How Technology Is Changing the Role of Medical Assistants
Technology is becoming more integrated in the workplace, especially in healthcare. A catch-22, it helps increase productivity and makes workers’ lives easier. However, it also creates worry among students that the training they receive today may not be relevant in the future, will medical assistants be replaced by AI? In healthcare, technology is thankfully a pro and not a con. For medical assistants, it bolsters their role.
How Is Technology Changing Healthcare?
Technology is changing healthcare in profound ways. Examples include:
Electronic Health Records
Electronic Health Records (EHR) are revolutionizing the way patient information is accessed, shared, and stored. Data is instantaneously available to doctors from any location, drastically improving the speed and accuracy of care.
Telemedicine took the fear out of visiting a doctor during the pandemic. Today, it connects patients and specialists nationwide. Clients with mobility issues can now be seen in the comfort and safety of their homes. It’s convenient and resource friendly.
Once a novelty, wearable technology like fitness trackers and other health monitoring devices are helping patients take charge of their own well-being. Wearable tech is also making diagnostic testing easier. Holter monitoring, a type of portable EKG, is now commonplace. And technological breakthroughs in prosthetics are enhancing the quality of life for many.
Robotic surgery was first introduced in the 80s, but it wasn’t until the early 2000s that it was widely adopted. Since then, the US Food and Drug Administration has approved robotic systems for use in a broad range of surgical procedures from prostatectomies to gallbladder removals.
Imaging technologies, such as CT scans, MRIs, and PET scans, have improved significantly with advances in technology. These non-invasive images of the human body allow doctors to diagnose and treat disorders without risky exploratory surgeries.
Software is the engine that drives most healthcare applications, from imaging to EHR systems. Upgrades have vastly improved the quality, speed and interconnectivity of both hardware and the programs that make them tick.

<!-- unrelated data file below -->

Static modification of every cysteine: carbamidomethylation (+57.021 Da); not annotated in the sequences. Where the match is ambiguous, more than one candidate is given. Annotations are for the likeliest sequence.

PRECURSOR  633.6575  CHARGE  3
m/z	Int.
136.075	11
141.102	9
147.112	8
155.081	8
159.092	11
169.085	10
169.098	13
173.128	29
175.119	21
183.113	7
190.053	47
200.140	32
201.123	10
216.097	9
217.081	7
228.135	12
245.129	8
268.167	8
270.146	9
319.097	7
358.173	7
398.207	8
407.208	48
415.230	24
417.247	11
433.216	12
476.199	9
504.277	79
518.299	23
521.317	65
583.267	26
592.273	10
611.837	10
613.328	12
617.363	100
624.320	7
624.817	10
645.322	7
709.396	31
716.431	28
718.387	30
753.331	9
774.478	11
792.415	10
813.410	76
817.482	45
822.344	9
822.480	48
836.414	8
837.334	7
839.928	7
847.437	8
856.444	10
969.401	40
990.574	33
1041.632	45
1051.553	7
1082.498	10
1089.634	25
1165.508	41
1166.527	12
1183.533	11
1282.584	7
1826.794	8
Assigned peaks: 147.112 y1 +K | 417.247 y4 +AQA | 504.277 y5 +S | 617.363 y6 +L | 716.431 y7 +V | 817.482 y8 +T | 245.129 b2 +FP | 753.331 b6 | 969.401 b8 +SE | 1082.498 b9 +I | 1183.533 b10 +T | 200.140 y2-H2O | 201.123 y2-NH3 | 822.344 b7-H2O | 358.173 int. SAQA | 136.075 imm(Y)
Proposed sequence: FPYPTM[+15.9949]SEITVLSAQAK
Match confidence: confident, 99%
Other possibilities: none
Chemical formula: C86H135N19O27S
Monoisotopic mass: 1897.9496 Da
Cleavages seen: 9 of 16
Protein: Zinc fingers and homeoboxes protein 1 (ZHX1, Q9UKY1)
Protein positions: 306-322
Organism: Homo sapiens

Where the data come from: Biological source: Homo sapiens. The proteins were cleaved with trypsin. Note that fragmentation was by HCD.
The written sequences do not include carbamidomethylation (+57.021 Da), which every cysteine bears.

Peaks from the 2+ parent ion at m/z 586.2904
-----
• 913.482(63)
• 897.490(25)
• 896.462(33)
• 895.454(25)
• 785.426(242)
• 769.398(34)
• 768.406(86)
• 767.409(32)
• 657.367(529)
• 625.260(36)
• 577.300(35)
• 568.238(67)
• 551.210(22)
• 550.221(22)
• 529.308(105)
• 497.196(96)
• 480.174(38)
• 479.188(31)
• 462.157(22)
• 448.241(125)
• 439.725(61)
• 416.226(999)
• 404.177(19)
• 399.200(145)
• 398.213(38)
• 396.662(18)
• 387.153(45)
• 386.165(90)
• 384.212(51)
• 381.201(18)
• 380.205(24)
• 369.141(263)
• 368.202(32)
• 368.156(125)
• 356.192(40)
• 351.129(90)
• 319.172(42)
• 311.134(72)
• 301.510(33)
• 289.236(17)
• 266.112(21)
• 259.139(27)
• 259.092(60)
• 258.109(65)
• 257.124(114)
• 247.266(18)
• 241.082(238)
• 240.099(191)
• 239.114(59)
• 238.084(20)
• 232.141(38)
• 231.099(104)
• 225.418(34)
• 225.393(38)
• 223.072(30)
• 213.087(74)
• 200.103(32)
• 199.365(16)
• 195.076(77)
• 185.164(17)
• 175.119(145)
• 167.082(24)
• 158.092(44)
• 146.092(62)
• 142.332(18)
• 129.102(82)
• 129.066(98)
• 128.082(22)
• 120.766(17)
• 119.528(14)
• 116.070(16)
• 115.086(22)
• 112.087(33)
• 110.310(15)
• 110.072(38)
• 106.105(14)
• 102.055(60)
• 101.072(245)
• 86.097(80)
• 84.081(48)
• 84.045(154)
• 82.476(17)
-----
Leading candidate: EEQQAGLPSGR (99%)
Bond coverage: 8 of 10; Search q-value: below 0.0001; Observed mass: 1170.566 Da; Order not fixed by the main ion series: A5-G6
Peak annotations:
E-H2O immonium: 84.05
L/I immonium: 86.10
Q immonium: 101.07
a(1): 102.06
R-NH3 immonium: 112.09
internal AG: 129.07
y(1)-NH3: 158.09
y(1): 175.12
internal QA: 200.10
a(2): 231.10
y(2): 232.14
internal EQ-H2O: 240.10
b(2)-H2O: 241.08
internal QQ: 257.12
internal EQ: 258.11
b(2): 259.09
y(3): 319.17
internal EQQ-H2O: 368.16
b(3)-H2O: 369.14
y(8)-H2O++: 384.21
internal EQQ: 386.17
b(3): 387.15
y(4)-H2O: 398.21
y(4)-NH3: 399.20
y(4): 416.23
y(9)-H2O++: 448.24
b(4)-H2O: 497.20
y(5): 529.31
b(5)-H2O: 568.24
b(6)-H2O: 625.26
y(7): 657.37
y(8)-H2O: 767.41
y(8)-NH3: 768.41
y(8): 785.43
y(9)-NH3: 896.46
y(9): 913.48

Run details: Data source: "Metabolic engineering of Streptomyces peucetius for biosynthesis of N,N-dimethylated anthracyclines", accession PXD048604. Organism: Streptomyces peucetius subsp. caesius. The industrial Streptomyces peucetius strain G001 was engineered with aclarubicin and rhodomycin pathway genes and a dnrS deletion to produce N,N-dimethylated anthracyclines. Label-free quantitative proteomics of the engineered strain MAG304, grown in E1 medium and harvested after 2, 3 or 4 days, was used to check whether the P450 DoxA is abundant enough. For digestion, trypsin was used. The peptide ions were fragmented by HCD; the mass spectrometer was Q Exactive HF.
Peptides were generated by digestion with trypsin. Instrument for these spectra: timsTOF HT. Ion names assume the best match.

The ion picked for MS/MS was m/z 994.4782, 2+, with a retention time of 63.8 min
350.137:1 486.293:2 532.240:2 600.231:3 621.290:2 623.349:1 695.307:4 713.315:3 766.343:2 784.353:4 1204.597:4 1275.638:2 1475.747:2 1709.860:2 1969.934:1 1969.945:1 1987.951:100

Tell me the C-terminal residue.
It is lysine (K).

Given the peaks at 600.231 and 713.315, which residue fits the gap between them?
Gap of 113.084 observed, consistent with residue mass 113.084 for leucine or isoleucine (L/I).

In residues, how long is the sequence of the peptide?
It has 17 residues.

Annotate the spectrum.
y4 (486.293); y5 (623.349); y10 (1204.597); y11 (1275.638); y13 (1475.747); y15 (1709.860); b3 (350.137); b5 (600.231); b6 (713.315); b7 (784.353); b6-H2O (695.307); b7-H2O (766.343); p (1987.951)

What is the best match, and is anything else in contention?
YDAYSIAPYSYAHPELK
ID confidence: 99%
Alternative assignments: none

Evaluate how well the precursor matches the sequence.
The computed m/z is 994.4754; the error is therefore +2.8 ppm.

Genetic information is changing how a doctor approaches genetic-based disease. Early screening allows for the detection and treatment of certain disorders before they manifest irreversible symptoms. Therapies are more effective and less likely to cause dangerous side effects.
Advances in medicine are nearly all tech dependent. Powerful computers, for example, are making it possible to collect, store, and analyze larger amounts of medical data. Instead of waiting decades to understand the course of a disease or the efficacy of treatments, researchers can collate information faster. The result is the continual evolution of innovations.
Artificial intelligence algorithms analyze the data used to diagnose and treat disease, putting information at physicians’ fingertips. AI has the potential to transform healthcare by improving the accuracy and efficiency of care while bolstering research and streamlining administrative tasks.
How Is Technology Changing the Role of Medical Assistants?
Technology is changing the role of medical assistants by improving training, increasing efficiency, enhancing communication, and expanding the type of care in which they can participate. Examples include:
Training and Continuing Education
Vocational school medical assisting programs train quality graduates in less time through the use of technology. Laboratory equipment, such as phlebotomy simulators, reduces the burden on schools to find volunteers upon which students can practice clinical skills. Graduates are better prepared for their roles with less on-the-job experience.
Remote learning options have also increased accessibility to training for many students. And ongoing continuing education is just a mouse click away, making valuable certifications easier to obtain and maintain. Students do the work, but technology paves the road to greater success.
Technology is making diagnostic tests so much easier that some no longer require years of training to perform. The simpler and more foolproof a process is, the more likely it can be managed by unlicensed clinical staff.
Medical assistants can do EKGs, urine pregnancy screens, fetal heartbeat monitoring, pacemaker checks and many more tests that were once done only in hospitals. A win-win for both patients and providers, it’s a more convenient and resource-conscious approach to medicine.
Scheduling software allows medical assistants to manage appointments for multiple providers through one centralized system. You’ll know at a glance when staff, equipment and exam rooms are available. Appointments are simpler to schedule without double bookings that increase wait time. It improves productivity, revenue, and patient satisfaction.
Whether it’s communicating with patients or peers, technology simplifies the process. EHR, for example, allows medical assistants to message other members of the healthcare team so that everyone is on the same page.